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Licence Management Today
29 minutes | 5 years ago
LMT Episode 08 - Interview with Alex Andrew
Today we have an interview with our guest Alex Andrew, Managing Director of Lime Software. This is the third in a series of interviews with prominent experts in the Software Asset management software tools arena.Alex will also feature in our latest podcast ‘Licence Management Today – Episode 08′ The interview is by Kay Williams.In this interview Alex discusses the two products offered by Lime Software, namely Lime Inventory Tool and Lime License Manager. Both products are license management systems just for Oracle. The tools’ key focus is on databases but also supports middleware, and e-business suite.Alex gives a good explanation of the significance of being part of the group of Oracle verified Tools; which in summary means the customer can be certain that they have the same data Oracle would use in an audit.The interview runs through the main pros and cons of agentless versus agent-based discovery tools. There’s also some good advice on how to be prepare to deal with an Oracle audit.Listen to the interview for an insight of the speed and flexibility Lime Software offer customers.
20 minutes | 6 years ago
LMT Episode 07 - Interview with Ann Sjokvist
This is the first in a series of interviews with prominent experts in the Oracle world. For me Oracle Database is just the Database – “Crème de la Crème”. The Standard Edition Database is like a Rolls-Royce or Maserati Ghibli without the air-condition. This database edition is still a “wow”. The Maserati I do not yet have, but the Oracle Standard Edition (=SE) Database I know how to “drive”. Ann Sjokvist In this interview, Ann shares her vast experience of using Oracle Standard edition over the years. Ann shows that with some creativity the shortfalls in not being able to use the enterprise options can be overcome. Ann sees Oracle Standard edition as a very viable option that should be considered by large and small enterprises alike. Unless the customer really needs Advanced Security most other requirements can be handled through additional scripting or the use of third-party tools. The price of Oracle Standard Edition plus the potential cost of additional people hours and third party tools still provides excellent value for customers. Ann also shares some useful tools and sources: Carlos Sierra. EDB360 provides a number of reports giving a 360-degree view of an Oracle Database Toad for Oracle Database admin and development tool DBVisit – replication and standby solutions Tanal Poder’s Snapper, provides superb trouble shooting scripts.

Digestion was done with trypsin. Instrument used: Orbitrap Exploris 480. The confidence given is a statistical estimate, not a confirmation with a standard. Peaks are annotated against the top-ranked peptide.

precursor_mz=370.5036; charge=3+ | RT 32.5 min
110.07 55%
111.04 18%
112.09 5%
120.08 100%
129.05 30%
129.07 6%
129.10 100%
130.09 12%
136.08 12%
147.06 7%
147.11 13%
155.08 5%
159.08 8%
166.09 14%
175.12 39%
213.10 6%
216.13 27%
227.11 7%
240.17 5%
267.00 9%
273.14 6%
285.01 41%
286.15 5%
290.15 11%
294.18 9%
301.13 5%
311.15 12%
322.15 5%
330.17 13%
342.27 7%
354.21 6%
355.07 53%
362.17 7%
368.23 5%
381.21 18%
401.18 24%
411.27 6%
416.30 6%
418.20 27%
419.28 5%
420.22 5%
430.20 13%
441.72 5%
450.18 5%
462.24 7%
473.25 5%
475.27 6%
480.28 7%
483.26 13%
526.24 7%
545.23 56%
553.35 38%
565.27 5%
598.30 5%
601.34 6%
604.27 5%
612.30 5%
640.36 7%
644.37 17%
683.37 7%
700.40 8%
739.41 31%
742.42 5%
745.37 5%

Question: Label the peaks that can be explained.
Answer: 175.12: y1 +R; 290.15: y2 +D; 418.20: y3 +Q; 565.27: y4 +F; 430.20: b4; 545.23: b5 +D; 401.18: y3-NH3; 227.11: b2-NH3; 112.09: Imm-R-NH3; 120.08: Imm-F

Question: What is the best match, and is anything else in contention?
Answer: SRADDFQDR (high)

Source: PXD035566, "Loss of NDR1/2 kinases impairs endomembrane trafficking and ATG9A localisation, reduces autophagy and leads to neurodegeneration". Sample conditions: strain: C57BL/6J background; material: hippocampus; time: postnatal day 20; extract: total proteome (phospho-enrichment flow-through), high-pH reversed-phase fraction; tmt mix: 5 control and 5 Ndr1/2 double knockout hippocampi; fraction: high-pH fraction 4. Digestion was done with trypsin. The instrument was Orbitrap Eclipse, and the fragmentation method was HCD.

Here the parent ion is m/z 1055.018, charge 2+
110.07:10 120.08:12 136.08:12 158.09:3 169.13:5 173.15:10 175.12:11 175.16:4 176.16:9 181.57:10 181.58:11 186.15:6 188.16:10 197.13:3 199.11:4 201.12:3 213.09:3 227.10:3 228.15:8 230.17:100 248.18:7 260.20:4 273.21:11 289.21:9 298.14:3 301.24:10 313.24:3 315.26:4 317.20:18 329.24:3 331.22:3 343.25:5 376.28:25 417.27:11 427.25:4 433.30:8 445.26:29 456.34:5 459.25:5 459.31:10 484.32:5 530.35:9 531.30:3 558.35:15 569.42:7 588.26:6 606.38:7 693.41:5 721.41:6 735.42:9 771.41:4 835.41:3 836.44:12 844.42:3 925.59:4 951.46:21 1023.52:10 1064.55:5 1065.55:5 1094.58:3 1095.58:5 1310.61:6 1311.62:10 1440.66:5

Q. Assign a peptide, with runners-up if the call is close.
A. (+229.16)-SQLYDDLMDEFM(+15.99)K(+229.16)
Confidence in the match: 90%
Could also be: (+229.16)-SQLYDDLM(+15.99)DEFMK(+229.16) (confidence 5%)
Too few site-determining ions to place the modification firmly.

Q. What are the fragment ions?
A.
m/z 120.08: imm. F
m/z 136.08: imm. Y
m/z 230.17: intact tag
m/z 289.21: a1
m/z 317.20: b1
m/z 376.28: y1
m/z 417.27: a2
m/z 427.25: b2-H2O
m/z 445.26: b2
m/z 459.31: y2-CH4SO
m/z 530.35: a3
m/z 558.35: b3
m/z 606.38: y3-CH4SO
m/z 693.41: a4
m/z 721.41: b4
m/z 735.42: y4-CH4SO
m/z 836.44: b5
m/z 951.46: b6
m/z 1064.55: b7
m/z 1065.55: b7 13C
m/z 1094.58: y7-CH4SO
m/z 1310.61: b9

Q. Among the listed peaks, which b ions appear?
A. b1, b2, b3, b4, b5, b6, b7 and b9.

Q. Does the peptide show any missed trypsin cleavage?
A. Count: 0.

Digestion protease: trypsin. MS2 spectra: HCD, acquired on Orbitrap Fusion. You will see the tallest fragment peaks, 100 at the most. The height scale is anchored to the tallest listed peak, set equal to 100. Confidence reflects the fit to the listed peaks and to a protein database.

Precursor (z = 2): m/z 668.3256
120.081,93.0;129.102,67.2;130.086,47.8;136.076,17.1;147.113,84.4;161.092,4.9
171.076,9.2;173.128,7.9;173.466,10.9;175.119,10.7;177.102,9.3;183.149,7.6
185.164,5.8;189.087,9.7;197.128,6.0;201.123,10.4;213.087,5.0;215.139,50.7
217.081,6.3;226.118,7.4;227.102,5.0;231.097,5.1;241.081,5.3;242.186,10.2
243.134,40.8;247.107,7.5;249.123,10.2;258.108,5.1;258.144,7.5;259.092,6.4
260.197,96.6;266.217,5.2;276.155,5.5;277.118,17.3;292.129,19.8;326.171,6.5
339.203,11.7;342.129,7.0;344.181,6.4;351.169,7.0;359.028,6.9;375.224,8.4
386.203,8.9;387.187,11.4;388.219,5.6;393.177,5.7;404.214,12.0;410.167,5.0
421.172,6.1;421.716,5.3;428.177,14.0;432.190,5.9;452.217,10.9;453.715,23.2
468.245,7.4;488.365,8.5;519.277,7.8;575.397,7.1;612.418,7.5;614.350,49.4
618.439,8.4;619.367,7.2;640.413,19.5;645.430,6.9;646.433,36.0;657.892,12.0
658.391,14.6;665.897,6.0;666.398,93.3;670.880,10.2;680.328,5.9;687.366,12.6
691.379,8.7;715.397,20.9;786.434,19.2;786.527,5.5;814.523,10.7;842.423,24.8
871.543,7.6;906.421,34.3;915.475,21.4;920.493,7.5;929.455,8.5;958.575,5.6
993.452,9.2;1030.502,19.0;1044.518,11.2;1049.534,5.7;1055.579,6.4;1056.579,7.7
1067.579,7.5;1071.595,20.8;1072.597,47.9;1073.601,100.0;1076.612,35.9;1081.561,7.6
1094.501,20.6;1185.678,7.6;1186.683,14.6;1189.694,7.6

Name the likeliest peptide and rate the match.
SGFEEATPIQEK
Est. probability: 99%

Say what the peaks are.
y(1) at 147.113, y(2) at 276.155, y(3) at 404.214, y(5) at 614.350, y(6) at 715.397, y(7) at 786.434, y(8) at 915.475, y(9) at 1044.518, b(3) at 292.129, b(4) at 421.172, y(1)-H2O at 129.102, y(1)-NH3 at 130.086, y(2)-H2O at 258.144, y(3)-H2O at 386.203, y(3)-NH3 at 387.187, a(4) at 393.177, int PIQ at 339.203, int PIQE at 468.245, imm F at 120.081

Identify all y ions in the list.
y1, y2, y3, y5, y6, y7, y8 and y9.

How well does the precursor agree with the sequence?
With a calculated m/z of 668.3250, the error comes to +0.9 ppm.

55 minutes | 6 years ago
LMT Episode 06 - Interview with Certero
Today we have an interview with our guest John Lunt, Managing Director of Certero. This is the second in a series of interviews with prominent experts in the Software Asset management software tools arena. The interview is carried out by our very own Jane McCulloch and hosted by Kay Williams. It was a pleasure to talk to John and learn about the new version of Asset Studio. To contact John please visit Certero.com See the full transcript at http://madora.co.uk/oracle-software-asset-management-interview-with-john-lunt-of-certero/
41 minutes | 6 years ago
LMT Episode 05 - Interview with Easytrust